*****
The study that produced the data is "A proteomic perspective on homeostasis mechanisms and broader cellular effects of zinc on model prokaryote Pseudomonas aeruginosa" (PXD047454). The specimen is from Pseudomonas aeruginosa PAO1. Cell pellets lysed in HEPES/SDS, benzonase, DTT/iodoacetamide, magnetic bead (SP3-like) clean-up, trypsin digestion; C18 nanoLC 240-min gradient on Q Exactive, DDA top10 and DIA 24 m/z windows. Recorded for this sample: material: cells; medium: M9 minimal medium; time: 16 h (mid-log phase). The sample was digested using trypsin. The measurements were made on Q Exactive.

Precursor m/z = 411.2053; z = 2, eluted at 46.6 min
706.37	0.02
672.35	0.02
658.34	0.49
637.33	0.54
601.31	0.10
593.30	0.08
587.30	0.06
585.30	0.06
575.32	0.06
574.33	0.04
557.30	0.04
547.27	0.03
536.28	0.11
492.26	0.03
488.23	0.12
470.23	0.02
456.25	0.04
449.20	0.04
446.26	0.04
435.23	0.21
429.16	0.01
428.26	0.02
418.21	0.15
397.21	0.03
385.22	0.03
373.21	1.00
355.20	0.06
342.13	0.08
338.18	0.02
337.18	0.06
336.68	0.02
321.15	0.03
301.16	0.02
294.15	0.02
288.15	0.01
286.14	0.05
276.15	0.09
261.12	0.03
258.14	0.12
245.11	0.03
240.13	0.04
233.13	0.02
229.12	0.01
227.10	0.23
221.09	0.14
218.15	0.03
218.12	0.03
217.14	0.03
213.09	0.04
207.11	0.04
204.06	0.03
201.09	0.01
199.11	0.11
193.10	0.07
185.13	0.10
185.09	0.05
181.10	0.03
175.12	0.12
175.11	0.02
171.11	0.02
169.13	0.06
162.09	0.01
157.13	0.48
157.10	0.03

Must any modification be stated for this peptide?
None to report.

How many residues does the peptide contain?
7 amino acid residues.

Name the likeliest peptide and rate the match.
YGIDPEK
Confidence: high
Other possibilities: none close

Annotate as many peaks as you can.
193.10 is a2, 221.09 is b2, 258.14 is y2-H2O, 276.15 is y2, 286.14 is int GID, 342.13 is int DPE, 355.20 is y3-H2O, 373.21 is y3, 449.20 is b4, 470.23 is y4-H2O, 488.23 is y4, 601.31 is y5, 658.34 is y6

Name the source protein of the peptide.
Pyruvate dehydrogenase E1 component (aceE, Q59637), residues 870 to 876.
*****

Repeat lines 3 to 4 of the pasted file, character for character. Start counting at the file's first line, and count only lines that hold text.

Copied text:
706.37	0.02
672.35	0.02